Sherpa Peak - 8605' - North ridge class 5.8
Long time no post for me on this site but I figure since my summer is winding down, better start getting TR's written.
Jacob and I finally got schedules to work at a time when I was back in WA from whichever other state I find myself in and climbed the north ridge of Sherpa Peak. I knew the smoke was bad but Sherpa was the last peak in the Stuart range I hadn't climbed and the allure of the north ridge drew me to go despite the smoke. After driving to the Colchuck Lake TH late Friday night, we arrived to well over 100 cars with dozens of people crashing for the night waiting to leave early the next morning. We did the same and tried to get some sleep but the smoke made it hard to breathe.
At 5am we started up the trail and made the quick walk to the base of the final hill leading to Stuart Lake and then followed the boot path up Mountaineers Creek. We followed a cairned path through talus on the slope west of the creek a couple hundred feet above the trees, then dropped back down and continued heading south aiming towards the Argonaut/Sherpa Saddle. At 5,800 we started ascending steeply up talus towards the north ridge. We found some water around 7,000 feet and filled up since it would be our last chance for a while.
Since the gully leading up to the prominent notch in the ridge was completely melted out, we decided to reach the ridge earlier and climb the full route. After some scrambling, and one long 5.7 pitch I led, we reached a huge Class 2 ledge just below the crest on the east side, and walked a few rope lengths. Jacob then led a dirty 5.8 pitch up a chimney where we saw an old ice axe deep in a large crack. I then led another 5.8 pitch up some nice cracks, some of which had some loose blocks. After another scramble rope length, we continued up a deep gully and reached the crest of the ridge once again. We decided to bypass well below the tower just before the big notch and descended 60 feet or so before climbing up again to a large ledge shortly before the notch that we ended up bivying on. I excavated a nice flat, sandy spot on the ledge and threw out my sleeping bad for the night, and other than breathing issues from the smoke, I slept well.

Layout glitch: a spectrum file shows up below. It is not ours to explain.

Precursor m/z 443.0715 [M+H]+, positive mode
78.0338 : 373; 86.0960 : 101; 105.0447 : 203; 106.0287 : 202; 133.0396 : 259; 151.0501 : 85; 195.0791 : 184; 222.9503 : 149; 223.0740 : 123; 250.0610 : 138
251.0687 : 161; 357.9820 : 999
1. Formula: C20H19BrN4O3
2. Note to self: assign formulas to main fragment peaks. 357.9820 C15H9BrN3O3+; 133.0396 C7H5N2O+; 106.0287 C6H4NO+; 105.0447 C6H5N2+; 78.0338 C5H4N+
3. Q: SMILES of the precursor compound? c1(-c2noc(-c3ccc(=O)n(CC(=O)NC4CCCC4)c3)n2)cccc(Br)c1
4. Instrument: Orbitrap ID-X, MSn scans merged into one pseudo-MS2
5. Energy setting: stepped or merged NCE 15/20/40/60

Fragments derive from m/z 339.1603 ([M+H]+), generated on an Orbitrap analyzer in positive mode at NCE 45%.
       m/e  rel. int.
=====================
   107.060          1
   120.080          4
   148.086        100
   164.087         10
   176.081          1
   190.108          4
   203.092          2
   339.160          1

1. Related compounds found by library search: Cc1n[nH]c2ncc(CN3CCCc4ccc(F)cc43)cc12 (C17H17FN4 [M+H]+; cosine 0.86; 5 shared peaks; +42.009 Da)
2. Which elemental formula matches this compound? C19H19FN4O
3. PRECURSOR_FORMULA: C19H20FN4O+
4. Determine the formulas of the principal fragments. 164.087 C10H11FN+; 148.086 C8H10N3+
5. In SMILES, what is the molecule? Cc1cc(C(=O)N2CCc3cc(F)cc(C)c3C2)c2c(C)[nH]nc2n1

The sun rose right on us the next morning and there was amazingly much less smoke. We could actually see the Teanaway to our south...something we couldn't see at all the day before. We quickly got going again by 7am and I led an easy scramble pitch to the base of the final steep climb to the summit, which consisted of two 5.8 pitches and a long scramble pitch. Jacob led both the 5.8 pitches which he described as scary due to all the loose blocks, and he did an excellent job leading them since he chose to avoid touching them. Since I have been on so much loose rock, I didn't think it was too bad. Following those 2 pitches I grabbed onto most of the blocks he avoided on lead. The hand crack at the base of the diving board tower was spectacular though. After passing to the left of said tower, I went on another full rope length of easy 4th class terrain to a point just below the summit, where I saw a couple guys who had just rappelled down and were heading towards the balanced rock.
We scrambled the remaining 25 feet to the summit and saw a couple more pairs of climbers coming up the west ridge, forcing us to wait a while before we could begin descending however since we reached the top so much earlier than predicted, we enjoyed the summit and conversed with the large group, which was a Mountaineers group. Smoke obscured all the views by this point as the wind picked up. It was about 10am when we reached the summit.
For our descent, we made a very short 30 foot rappel down the final pitch of the standard west ridge route from the large anchor just west of the summit. We then began descending class 3 terrain down a gully trending skiers left (southeast) and after a short 20 foot rappel off a slung boulder to get below a couple huge blocks (optional...low 5th to down climb), we reached a large ledge just before it steeply dropped off around 8,000 feet elevation. We cut left and headed east, over a small rib following goat tracks and reached a notch in the east ridge of Sherpa itself with a steep gully heading down the north side. When snowy, this gully is a descent option but when dry it was hard packed dirt over 50 degrees in steepness...not an option!
Instead we descended 800 feet down to the south from this same notch and continued working skiers left crossing below a series of large ribs. Once we reached the 7,000 foot level, we traversed horizontally, and reached the very large, broad gully marking the last gully before the Sherpa/Argonaut saddle. A short 100 foot ascent brought us to the saddle where Jacob was happy the descent was much easier than what previous descriptions had mentioned. It was mostly class 2, and the first 500 feet below the summit sustained class 3 with a couple short raps. What I thought the worst part of the descent was yet to come. Dropping the 1,000 feet off the Sherpa/Argonaut saddle sucked. Lots of loose rocks barely held in by dirt and sand. One bucket sized rock even came tumbling down and almost hit me had I not dove out of the way just in time. Once we managed to get back to treeline, after much boulder hopping, the rest of the hike out was uneventful. Burritos at South's in Leavenworth afterwards was excellent.
Some photos from the trip below: